Die psychologischen Risiken der Weltwirtschaft

TOKIO – Schwankungen in den Ökonomien dieser Welt sind größtenteils auf Geschichten zurückzuführen, die wir hören und über die wir erzählen. Diese weit verbreiteten und emotional relevanten Narrative inspirieren uns, hinauszugehen und Geld auszugeben, Firmen zu gründen, neue Fabriken und Bürogebäude zu bauen und Mitarbeiter einzustellen. Manchmal allerdings pflanzen diese Geschichten auch Angst in unsere Herzen und bringen uns dazu, abzuwarten, mit unseren Ressourcen sparsam umzugehen, unsere Ausgaben zurückzuschrauben und die Risiken zu senken. Unsere „Animal Spirits” werden dadurch also entweder angeregt oder gedämpft.

Ich befinde mich gerade auf einer Vortragsreise in Japan und bin erstaunt, welch positive Wirkung Geschichten über die Wirtschaft auf das Denken und Verhalten der Menschen haben, aber auch darüber, wie zerbrechlich dieser Wandel ist. Seit Ministerpräsident Shinzo Abe im Dezember 2012 das Amt übernahm  und sein Programm der geld- und haushaltspolitischen Impulse sowie der Strukturreformen in Gang setzte, hatte dies profunde Auswirkungen auf das Selbstvertrauen Japans. Angaben des Internationalen Währungsfonds zufolge verringerte sich die Produktionslücke – also die Differenz zwischen realisiertem und potenziellem BIP -  von -3,6 Prozent im Jahr 2011 auf -0,9 Prozent in 2013.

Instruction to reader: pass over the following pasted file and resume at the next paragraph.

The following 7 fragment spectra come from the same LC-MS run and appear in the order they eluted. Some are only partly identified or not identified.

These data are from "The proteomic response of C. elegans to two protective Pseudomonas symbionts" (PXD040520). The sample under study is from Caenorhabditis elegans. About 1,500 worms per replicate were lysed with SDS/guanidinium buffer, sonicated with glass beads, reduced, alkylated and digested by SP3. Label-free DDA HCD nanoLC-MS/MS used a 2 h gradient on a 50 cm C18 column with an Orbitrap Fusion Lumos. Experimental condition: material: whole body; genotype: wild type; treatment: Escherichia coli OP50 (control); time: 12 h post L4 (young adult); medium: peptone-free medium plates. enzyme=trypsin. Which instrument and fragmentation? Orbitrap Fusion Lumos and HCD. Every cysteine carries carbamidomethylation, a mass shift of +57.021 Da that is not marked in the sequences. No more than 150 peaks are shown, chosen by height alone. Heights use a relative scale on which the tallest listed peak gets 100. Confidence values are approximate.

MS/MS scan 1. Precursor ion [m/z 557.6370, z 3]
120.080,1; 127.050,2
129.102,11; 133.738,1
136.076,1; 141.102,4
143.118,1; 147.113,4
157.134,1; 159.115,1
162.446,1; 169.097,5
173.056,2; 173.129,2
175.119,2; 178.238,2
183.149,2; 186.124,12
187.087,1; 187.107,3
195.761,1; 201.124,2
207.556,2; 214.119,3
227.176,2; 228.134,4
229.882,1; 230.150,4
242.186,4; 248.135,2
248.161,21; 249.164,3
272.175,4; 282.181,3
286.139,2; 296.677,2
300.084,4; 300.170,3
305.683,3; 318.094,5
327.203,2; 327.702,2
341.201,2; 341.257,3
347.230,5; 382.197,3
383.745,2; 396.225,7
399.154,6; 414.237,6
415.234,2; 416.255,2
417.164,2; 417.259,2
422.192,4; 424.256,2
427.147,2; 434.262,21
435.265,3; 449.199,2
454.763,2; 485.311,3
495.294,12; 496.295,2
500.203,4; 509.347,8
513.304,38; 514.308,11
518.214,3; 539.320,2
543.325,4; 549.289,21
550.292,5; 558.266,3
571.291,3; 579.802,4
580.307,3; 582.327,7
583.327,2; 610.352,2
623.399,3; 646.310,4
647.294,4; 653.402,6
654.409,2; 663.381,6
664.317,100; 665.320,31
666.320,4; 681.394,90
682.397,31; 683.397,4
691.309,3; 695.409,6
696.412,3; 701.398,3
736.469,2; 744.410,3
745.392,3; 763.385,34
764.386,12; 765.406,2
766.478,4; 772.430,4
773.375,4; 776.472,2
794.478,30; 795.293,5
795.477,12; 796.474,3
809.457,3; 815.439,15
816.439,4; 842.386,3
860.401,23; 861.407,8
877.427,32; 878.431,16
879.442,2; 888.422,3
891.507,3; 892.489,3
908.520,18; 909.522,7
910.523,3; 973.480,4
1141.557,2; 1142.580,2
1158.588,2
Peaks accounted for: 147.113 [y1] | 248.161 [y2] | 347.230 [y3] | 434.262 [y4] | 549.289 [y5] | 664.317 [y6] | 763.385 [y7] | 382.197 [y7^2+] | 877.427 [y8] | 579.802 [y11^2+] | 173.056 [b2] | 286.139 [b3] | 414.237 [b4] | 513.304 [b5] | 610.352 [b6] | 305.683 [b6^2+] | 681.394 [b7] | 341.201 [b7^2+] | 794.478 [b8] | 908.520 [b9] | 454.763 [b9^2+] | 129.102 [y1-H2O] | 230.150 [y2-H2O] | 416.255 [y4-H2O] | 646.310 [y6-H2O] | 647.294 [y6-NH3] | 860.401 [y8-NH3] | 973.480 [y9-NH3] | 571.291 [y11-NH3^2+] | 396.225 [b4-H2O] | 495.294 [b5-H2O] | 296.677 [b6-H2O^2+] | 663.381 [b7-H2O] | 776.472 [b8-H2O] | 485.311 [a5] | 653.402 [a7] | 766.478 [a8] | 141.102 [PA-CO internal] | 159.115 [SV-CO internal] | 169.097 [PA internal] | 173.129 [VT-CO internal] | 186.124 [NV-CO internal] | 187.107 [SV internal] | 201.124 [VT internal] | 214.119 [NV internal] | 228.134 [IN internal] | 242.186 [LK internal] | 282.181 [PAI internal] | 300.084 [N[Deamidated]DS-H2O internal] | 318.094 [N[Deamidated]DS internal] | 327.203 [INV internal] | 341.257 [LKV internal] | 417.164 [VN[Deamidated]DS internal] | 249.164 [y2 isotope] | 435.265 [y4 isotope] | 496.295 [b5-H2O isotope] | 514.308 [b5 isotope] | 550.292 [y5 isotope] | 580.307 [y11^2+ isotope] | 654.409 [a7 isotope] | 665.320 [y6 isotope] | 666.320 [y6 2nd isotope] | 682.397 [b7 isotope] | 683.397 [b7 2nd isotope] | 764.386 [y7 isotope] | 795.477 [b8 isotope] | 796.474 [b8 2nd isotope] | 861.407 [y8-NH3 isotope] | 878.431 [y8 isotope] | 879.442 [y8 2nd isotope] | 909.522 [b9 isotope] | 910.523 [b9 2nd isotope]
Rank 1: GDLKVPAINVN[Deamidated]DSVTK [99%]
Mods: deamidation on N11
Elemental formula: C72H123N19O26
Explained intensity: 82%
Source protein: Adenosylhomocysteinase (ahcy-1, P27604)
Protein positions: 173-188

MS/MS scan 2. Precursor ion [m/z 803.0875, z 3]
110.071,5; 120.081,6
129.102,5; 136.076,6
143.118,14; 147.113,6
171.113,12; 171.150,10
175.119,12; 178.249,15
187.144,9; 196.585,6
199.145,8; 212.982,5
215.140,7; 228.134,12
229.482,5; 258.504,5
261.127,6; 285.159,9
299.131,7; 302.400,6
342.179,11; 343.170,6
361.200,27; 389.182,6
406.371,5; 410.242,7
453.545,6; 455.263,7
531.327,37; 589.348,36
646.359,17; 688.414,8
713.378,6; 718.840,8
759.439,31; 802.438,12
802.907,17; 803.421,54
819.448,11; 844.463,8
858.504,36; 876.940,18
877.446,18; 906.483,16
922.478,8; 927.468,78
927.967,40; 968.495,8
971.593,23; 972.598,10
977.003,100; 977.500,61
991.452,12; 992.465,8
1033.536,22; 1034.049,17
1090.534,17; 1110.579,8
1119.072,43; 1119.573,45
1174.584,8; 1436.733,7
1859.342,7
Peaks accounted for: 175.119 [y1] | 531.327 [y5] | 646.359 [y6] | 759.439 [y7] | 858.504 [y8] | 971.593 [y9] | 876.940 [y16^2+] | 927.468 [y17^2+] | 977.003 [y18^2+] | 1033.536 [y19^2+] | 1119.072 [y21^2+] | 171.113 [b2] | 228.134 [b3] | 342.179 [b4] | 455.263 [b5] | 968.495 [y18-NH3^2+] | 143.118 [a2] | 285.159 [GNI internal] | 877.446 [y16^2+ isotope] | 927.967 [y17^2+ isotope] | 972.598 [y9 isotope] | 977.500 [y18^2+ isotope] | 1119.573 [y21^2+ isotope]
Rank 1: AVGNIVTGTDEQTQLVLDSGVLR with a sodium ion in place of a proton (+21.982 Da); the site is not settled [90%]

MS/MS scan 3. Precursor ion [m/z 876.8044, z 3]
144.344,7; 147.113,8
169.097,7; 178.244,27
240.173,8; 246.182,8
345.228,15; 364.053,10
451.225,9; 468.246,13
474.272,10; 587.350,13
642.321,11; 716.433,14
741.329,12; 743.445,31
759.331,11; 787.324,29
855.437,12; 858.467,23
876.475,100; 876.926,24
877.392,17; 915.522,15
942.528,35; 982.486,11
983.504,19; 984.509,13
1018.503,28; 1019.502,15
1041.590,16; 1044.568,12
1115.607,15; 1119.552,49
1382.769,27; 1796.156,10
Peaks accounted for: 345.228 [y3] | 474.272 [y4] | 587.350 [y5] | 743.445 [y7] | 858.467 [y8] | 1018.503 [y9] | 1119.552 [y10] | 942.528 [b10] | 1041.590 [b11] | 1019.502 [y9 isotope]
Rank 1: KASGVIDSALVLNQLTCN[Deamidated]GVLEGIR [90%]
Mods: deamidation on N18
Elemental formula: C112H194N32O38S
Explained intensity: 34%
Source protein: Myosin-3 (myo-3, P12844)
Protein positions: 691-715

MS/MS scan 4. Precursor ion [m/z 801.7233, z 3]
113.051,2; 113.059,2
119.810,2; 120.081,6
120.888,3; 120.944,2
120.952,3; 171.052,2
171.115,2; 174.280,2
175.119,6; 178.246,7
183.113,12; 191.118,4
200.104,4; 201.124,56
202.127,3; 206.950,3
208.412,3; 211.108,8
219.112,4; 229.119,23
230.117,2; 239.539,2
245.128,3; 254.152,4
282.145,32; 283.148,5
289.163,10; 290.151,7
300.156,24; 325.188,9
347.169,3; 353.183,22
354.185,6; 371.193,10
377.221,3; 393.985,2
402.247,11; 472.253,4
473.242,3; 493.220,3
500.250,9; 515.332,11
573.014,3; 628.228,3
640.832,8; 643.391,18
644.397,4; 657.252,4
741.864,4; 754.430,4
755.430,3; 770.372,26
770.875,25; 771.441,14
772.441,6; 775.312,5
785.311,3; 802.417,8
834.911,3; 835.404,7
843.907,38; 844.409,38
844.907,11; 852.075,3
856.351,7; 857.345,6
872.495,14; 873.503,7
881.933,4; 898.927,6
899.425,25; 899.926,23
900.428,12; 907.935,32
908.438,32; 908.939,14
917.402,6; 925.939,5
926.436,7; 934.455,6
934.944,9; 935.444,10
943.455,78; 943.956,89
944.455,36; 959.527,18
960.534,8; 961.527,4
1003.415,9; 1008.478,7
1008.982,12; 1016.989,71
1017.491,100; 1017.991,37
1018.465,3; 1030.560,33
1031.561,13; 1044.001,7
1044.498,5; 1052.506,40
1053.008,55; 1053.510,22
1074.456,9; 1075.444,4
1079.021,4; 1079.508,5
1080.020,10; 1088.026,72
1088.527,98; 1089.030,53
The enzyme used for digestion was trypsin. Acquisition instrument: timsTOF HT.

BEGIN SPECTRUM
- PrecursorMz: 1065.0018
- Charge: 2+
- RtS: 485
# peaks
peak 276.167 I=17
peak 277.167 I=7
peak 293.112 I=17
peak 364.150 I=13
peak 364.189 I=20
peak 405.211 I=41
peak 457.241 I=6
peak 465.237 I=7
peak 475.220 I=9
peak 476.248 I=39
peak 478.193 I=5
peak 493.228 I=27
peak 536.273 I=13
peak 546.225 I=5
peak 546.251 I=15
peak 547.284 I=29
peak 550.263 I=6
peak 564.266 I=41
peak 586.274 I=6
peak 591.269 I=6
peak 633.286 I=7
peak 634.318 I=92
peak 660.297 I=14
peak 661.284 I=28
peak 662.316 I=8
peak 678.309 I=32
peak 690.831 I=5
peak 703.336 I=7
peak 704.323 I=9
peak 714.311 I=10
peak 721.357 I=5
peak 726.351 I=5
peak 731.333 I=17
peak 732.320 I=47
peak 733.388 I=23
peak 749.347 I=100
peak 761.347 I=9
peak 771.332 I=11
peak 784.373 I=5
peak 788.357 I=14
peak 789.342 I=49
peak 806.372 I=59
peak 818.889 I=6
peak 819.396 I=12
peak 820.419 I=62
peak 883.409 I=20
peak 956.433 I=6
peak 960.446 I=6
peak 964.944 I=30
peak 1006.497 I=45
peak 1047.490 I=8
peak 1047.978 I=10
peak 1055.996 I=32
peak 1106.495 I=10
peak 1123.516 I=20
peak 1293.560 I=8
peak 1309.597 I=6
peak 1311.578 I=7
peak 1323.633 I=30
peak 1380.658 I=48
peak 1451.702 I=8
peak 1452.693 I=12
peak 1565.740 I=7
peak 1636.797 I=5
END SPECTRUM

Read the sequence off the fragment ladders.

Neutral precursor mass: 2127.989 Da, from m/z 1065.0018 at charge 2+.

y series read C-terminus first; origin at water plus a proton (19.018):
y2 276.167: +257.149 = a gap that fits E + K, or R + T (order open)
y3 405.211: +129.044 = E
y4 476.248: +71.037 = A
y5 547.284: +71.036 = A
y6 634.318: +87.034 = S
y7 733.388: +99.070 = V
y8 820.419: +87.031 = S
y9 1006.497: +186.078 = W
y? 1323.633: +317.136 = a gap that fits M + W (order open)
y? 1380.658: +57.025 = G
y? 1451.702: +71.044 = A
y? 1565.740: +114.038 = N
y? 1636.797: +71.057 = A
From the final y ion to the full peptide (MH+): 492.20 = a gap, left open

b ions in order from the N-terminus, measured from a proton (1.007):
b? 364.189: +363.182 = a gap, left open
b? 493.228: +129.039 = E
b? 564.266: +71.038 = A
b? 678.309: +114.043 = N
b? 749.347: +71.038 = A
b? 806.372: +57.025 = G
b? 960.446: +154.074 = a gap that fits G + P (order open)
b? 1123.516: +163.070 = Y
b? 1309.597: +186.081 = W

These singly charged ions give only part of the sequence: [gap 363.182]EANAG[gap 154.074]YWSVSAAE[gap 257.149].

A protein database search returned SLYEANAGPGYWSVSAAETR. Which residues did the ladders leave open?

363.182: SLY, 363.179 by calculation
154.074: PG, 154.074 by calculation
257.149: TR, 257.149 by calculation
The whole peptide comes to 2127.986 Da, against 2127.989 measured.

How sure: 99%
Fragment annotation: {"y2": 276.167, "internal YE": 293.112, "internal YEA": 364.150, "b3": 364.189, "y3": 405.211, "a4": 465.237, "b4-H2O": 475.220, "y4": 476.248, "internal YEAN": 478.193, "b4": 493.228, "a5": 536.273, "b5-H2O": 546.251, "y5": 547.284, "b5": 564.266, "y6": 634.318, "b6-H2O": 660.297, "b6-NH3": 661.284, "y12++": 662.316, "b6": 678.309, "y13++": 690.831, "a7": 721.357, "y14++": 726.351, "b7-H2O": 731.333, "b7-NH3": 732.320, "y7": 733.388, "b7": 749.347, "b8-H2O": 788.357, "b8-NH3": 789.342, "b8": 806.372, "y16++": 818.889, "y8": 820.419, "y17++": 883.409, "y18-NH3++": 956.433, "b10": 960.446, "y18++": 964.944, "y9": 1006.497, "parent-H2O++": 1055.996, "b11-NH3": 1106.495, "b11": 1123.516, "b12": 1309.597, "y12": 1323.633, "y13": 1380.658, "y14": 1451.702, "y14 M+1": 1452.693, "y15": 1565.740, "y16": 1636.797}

In den meisten Teilen der restlichen Welt fehlt ein derart umfassendes, leicht verständliches Narrativ für den positiven Wandel, wie es in Japans „Abenomics“ zum Ausdruck kommt. Die vom IWF berechnete Produktionslücke in den wichtigsten Industrieländern der Welt betrug im Jahr 2013 enttäuschende -3,2 Prozent. Damit ist seit dem Jahr 2009,  dem schlimmsten Jahr der weltweiten Finanzkrise, als der Wert der Produktionslücke bei -5,3 Prozent lag, weniger als die Hälfte des Weges in Richtung Normalwert zurückgelegt.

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